The Institute of Fine Arts is deeply involved in one of the most ambitious and extensive archaeological projects current in Egypt. The Institute co-sponsors with Princeton University, excavations at the site of Abydos in southern Egypt. Read more about the excavations at Abydos, Egypt.
The ancient city of Aphrodisias provides an unusually rich and vivid record of the monumental civic culture of Classical antiquity. For fifty years, New York University has sustained an extensive program of research, excavation and conservation at this important site, which lies ca. 150 kilometers east of the Aegean Coast in Turkey. Click here to make your gift. Read more on the Aphrodisias excavation website [opens in new window].
Since 1938, the Institute has worked in the Sanctuary of the Great Gods on the island of Samothrace. The Sanctuary is not only home to one of the most significant mystery cults of the Hellenistic era, but it also features the most innovative architecture of the period, gifted by Hellenistic royalty and seminal in the formation of Hellenistic and Roman architectural ideas. Read more about the archaeological excavations in Samothrace.
The Temple of Sanam, located in northern Sudan, was built in the 7th Century BCE by the Kushite king Taharqo. Taharqo, a native Nubian who also ruled over Egypt, constructed the temple in an Egyptian style and dedicated it to the god Amun; nevertheless, many traces of the king’s distinctive Kushite culture are still to be found at the site. The project, initiated in 2018 and marking the first excavations at this important site in over a century, is investigating not only how the temple was used by Kushite kings but what this monument might have meant to the local Nubian population living around it. Current areas of investigation include the only known faience production areas of the Napatan period of Nubian history, and a monumental mud brick building of the early first millennium BC.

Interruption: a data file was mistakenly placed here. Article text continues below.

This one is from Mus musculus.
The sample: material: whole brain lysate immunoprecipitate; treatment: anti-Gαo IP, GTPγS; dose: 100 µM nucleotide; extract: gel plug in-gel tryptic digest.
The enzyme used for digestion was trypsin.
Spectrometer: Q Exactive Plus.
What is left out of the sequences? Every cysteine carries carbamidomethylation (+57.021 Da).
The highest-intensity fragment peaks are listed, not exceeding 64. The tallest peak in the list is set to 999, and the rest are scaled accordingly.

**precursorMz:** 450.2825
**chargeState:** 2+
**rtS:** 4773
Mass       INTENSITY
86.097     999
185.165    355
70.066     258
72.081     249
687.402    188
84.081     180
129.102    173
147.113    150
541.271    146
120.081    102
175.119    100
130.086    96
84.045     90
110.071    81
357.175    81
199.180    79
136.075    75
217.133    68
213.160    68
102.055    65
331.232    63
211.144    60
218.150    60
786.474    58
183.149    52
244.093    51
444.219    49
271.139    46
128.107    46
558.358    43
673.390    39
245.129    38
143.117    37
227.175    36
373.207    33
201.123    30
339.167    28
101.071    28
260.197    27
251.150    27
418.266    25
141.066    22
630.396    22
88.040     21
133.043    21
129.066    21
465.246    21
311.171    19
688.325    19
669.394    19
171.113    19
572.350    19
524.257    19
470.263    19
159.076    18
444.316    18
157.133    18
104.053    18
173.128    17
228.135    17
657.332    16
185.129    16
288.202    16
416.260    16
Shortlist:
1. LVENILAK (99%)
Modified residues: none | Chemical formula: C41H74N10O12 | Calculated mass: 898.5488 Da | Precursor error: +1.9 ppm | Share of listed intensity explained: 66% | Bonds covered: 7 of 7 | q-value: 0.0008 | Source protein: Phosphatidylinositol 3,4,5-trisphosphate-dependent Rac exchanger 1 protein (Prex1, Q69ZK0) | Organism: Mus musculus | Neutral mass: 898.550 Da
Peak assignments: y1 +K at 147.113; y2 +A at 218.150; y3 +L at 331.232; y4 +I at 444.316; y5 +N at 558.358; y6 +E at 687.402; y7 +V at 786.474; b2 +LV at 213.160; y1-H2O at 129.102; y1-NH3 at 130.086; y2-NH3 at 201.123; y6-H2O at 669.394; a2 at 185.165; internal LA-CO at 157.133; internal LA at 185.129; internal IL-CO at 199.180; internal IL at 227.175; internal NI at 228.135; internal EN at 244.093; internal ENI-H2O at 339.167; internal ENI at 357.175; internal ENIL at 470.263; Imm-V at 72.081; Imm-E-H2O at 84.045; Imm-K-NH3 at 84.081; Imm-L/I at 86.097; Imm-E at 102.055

Since 2007, the Institute has sponsored a major new archaeological mission on the acropolis of Selinunte (ancient Selinus) in western Sicily. The mission focuses on the main urban sanctuary of this ancient Greek colony, where some of the most innovative temples of the Greek world can be found, from the foundation of the colony in the 620s BCE until the city’s abandonment in 250 BCE during the First Punic War. Between 2007 and 2009 the project focused on the Hellenistic Temple B, from 2010 on the Archaic oikos Temple R, and since 2018 the team has turned to the monumental Temple C. In addition to architecture, finds ranging from pottery to sculpture and jewelry help us to understand the ritual life of a Greek colony in one of the most culturally diverse regions of the ancient Mediterranean. Read more about the IFA excavations at Selinunte.